Blackleg is an infectious disease of cattle and rarely other ruminants, produced by Clostridium chauvoei and characterized by necrotizing myositis. In most cases of blackleg, the large muscles of the pectoral and pelvic girdles are affected, with other skeletal muscles and the heart involved less frequently. We studied 29 blackleg cases selected from the archives of the California Animal Health and Food Safety Laboratory, 1991-2015. Immunohistochemistry was also evaluated to detect C. chauvoei in formalin-fixed, paraffin-embedded (FFPE) tissues of cattle. Nineteen animals had gross and/or microscopic lesions in both skeletal muscle and heart, 9 had lesions in the skeletal musculature alone, and 1 in the heart alone. Gross lesions in the skeletal musculature involved the following muscle groups: hindquarters ( n = 8), forequarters ( n = 5), neck ( n = 5), lumbar area ( n = 3), brisket ( n = 2), diaphragm ( n = 2), abdominal wall ( n = 1), thoracic wall ( n = 1), and tongue ( n = 1). Of the 20 animals that had lesions in the heart, 11 had pericarditis and myocarditis; 7 had pericarditis, myocarditis, and endocarditis; and 1 each had pericarditis and myocarditis. Immunohistochemistry was 100% sensitive to detect C. chauvoei in FFPE skeletal muscle and/or heart of cattle with blackleg. Simultaneous lesions in skeletal musculature and heart were relatively common in blackleg cases in California; the most affected skeletal muscles were those of the hindlimbs.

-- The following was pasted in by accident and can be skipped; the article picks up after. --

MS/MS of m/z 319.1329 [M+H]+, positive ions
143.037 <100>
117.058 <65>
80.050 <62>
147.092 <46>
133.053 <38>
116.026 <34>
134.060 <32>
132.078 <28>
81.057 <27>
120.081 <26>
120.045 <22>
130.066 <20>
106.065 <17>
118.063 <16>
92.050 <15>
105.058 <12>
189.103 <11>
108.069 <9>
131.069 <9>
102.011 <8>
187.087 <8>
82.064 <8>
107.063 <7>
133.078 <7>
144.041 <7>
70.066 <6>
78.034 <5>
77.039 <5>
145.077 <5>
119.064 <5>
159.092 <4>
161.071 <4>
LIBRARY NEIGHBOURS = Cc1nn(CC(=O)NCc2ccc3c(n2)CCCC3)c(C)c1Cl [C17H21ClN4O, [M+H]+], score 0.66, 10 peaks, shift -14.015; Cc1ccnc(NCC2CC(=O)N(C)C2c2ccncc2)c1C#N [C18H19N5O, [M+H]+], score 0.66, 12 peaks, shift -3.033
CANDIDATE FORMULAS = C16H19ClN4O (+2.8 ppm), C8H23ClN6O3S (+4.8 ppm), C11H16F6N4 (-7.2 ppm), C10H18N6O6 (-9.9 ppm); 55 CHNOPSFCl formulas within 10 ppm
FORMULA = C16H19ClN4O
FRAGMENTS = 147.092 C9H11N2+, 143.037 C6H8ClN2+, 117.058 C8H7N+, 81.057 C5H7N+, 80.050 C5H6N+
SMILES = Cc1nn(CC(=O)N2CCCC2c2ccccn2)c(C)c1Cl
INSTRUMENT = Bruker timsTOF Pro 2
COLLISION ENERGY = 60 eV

|Original language||English (US)|
|Number of pages||8|
|Journal||Journal of veterinary diagnostic investigation : official publication of the American Association of Veterinary Laboratory Diagnosticians, Inc|
|State||Published - Nov 1 2018|
- Clostridium chauvoei
ASJC Scopus subject areas